BALLET CLEMENT CRISP
We used to call them the Junior Company or the Second Company or even, apologetically, the Other Company; now we know them as the Royal Ballet Touring Section, though pro- gramme billing very rightly makes no difference between that Royal Ballet normally resident at Covent Garden, and now on tour in New York, and the Royal Ballet who usually tour, and are now at Covent Garden . . . if you follow me. I am tempted to call the section under dis- cussion John Field's company, after their direc- tor, but whatever name we use, they are excel- lent, and too rarely seen in London.
They may share a repertory (more .or less) with their other half, and dancers may shuttle between one group and another, but Mr Field's young ladies and gentlemen have gained, by dint of ceaseless hard work, a persona that combines the good breeding of the Royal Ballet school with a panache, an immediacy in presen- tation, that is awfully engaging. Among his many gifts, Field has the qualities of a magnifi- cent nursemaid: his young artists are afforded opportunities, because of touring schedules, to get to grips with roles far earlier than is usual, and he has built up a roster of dancers—par- ticularly on the distaff side—that is quite excep- tional. They are all—and this is high praise— tremendous troupers: Two Pigeons this season has rarely looked better, and after a dull open- ing at Stratford-on-Avon a couple of months , ago when Massine first restaged them, Bou- tique Fantasque and Mam'zelle Angot have started to make sense.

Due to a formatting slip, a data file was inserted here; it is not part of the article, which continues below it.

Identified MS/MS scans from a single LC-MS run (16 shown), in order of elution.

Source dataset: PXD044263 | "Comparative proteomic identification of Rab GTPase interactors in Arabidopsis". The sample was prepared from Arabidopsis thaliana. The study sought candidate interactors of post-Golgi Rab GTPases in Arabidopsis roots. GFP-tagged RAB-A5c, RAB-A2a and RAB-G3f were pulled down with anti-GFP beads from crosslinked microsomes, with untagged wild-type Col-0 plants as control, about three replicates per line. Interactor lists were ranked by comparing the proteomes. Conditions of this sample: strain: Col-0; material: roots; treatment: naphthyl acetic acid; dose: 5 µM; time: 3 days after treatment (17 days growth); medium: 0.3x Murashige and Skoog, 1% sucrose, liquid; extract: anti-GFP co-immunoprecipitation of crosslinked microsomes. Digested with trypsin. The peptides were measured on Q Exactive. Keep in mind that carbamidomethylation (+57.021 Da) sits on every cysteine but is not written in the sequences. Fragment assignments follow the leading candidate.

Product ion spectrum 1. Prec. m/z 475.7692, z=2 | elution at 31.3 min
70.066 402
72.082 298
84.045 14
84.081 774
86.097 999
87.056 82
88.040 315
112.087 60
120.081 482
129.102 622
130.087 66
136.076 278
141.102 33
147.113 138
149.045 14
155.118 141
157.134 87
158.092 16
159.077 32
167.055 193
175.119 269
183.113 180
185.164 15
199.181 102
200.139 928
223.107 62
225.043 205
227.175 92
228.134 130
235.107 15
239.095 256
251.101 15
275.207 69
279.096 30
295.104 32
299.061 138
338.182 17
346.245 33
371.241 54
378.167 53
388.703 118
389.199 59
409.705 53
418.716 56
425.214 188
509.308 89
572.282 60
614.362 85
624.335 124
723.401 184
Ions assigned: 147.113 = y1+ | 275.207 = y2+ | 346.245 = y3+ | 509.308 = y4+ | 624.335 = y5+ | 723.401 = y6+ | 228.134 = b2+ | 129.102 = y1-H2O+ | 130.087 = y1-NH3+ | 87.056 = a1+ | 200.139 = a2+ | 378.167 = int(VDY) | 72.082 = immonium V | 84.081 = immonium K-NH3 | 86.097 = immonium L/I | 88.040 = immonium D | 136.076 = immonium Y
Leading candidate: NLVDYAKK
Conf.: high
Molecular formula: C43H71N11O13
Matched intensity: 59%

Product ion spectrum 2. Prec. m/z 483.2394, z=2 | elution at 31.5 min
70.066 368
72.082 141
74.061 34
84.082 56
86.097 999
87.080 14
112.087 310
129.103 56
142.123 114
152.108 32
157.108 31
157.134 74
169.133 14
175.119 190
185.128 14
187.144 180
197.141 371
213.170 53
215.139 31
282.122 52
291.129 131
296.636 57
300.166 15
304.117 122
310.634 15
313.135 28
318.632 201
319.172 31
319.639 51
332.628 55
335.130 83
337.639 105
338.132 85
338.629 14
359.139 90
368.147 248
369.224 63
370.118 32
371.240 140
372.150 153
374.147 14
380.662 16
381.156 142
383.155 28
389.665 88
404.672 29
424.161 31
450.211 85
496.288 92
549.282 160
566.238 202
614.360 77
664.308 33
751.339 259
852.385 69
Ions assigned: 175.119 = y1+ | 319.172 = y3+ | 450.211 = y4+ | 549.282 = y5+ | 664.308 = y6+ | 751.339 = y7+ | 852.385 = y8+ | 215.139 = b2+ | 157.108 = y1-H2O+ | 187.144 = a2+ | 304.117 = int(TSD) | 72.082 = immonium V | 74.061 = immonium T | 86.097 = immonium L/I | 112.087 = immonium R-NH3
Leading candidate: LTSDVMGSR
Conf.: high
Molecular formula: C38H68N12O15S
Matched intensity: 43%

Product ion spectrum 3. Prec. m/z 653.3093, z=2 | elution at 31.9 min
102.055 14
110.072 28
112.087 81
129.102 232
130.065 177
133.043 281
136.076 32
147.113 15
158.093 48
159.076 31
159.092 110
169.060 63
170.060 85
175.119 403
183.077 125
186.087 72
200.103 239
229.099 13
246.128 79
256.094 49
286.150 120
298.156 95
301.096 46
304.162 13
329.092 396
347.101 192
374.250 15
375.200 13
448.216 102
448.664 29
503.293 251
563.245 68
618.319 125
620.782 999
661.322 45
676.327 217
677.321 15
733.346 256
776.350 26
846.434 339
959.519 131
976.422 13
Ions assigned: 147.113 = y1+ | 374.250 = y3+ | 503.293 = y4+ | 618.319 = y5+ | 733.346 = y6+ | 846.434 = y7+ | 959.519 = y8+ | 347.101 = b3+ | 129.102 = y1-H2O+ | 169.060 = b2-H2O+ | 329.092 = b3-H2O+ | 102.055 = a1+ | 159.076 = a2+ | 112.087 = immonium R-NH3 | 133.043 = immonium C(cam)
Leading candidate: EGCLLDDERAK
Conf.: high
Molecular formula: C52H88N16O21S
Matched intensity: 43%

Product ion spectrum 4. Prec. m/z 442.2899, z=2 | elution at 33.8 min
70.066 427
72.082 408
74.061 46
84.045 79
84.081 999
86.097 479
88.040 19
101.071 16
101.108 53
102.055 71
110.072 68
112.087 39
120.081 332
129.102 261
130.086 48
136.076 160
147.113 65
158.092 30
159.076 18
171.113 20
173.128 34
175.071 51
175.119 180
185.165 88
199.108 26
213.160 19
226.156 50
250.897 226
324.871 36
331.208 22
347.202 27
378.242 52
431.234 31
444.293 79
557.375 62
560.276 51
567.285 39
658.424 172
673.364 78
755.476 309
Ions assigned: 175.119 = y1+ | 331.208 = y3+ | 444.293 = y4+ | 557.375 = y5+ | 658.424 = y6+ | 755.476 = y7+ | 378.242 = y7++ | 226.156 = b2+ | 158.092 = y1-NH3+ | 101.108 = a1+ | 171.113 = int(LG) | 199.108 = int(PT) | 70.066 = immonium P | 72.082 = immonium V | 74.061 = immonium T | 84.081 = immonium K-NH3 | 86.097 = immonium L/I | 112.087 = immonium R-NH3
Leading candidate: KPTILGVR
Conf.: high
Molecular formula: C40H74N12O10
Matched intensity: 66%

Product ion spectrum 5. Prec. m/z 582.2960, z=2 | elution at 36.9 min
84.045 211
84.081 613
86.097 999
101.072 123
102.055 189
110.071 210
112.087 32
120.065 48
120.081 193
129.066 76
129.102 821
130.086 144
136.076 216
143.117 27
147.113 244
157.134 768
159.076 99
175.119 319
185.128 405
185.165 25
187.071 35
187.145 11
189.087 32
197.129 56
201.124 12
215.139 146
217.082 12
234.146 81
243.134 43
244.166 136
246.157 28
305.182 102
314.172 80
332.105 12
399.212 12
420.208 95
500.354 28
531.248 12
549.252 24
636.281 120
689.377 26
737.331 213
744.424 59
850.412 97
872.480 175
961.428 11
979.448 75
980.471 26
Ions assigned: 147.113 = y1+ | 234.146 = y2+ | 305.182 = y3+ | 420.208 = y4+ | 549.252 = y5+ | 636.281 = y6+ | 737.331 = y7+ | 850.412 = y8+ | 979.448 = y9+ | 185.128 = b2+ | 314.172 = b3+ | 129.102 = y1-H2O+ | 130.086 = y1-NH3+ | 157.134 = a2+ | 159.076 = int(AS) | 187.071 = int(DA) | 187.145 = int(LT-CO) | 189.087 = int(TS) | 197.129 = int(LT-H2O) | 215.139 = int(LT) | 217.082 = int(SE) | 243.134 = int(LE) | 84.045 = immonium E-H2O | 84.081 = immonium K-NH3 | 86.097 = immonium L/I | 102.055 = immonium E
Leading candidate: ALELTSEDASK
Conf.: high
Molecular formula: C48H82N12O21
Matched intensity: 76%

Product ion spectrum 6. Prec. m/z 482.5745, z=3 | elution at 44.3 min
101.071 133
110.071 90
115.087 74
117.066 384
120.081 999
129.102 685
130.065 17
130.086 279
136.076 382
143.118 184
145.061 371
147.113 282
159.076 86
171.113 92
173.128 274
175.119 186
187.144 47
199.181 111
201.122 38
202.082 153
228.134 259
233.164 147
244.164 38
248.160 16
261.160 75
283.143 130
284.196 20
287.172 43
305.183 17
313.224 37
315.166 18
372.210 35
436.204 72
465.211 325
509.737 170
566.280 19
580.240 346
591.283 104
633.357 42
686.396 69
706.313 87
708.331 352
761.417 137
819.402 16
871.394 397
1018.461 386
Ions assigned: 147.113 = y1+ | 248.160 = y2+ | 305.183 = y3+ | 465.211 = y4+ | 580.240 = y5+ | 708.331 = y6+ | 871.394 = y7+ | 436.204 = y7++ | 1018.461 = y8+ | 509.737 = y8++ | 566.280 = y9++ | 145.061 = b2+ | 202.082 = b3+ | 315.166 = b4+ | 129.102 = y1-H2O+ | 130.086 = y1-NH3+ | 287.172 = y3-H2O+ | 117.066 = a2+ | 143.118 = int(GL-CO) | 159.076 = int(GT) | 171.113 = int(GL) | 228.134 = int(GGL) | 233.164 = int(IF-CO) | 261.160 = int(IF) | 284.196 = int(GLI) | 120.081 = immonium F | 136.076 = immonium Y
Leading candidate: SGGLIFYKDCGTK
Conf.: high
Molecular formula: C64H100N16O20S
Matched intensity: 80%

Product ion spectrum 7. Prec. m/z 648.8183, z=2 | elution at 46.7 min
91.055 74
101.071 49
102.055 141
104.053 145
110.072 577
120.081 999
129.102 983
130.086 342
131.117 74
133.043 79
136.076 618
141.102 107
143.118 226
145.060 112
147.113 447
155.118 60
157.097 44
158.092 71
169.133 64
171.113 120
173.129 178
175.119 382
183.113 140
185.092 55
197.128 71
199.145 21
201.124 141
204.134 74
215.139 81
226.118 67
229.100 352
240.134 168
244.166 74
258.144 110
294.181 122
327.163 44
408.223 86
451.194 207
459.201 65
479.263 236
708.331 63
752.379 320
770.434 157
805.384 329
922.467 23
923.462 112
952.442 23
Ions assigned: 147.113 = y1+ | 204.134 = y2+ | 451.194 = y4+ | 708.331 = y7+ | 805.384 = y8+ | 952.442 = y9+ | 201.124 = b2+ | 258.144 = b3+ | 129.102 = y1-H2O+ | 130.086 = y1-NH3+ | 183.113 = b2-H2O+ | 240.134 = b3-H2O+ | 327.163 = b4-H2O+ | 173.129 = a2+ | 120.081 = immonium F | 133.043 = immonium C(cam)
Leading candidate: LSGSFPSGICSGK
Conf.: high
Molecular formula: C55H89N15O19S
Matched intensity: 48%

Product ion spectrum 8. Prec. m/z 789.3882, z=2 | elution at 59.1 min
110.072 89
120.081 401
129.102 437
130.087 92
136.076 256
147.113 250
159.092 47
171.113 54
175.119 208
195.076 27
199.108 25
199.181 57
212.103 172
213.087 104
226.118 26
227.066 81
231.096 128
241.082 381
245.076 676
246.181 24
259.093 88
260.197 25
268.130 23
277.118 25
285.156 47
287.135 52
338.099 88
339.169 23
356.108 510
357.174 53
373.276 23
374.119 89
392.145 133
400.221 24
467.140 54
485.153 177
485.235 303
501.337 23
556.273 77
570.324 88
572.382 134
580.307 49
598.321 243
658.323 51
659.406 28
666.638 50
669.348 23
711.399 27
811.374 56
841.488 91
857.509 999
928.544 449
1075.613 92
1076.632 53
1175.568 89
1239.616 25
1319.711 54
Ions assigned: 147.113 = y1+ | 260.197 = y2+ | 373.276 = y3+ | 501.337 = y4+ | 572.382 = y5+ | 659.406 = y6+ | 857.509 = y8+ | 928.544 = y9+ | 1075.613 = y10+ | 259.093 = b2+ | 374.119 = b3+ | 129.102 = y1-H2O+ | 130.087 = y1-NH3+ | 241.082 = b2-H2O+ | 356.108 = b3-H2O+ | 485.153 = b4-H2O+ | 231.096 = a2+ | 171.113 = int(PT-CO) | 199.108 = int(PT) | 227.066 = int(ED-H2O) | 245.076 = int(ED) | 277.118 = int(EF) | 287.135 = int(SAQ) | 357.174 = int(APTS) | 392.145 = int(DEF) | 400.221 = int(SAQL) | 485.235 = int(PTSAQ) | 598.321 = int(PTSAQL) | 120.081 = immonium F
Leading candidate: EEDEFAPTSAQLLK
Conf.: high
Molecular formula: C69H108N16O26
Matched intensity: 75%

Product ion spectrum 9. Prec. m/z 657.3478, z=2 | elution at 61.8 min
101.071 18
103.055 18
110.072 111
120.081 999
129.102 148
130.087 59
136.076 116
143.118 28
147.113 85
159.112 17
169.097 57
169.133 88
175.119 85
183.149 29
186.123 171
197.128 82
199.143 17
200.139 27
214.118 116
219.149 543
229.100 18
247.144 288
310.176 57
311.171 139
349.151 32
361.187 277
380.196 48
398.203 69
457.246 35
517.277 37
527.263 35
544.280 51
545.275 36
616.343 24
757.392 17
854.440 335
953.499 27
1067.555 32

Fashions in art are inexplicable, and Mas- sine's particular brand of frenetic comedy is certainly not in fashion now. To see half a hundred character dancers emoting at full blast —as one does at the end of Boutique—with legs kicking and hands whirling in inexplicable mime, with enough funny wigs and quaint make-up to outfit a battalion of Fred Karno's army, is to be made aware that times have mercifully changed. But if this surface appear- ance of demoniac jollity and agitation is more than a little repellent, particularly when it goes to dress up a story as remote and damned dainty as toys coming—for Pete's sake—to life, there is still an acreage of good dances and good roles —and a ravishing score. With careful, stylish playing these can be made to delight us as they delighted audiences fifty years ago. But the Massine style is as difficult to bring off as the really superb souffle: the slightest drop in the emotional temperature and you are left with a flat, sad thing.
Praise, then, for the company who have started to get the measure of the piece (the Royal Ballet have always found Angot easier. and do it better) and especial praise for Doreen Wells—a living doll if ever there was one— and Ronald Emblen as the Can-Can dancers, and for Michael Beare and Fergus Early who are outstandingly right as the Snob and the Shop Assistant. No praise, though, for the management who decided that we can never have enough of a fairly good thing, and put both Boutique and Angot in the same pro- gramme; the Massine formula works once in an evening but not—even with Brenda Last or Lucette Aldous charmingly on the rampage as Mamzelle Angot—twice.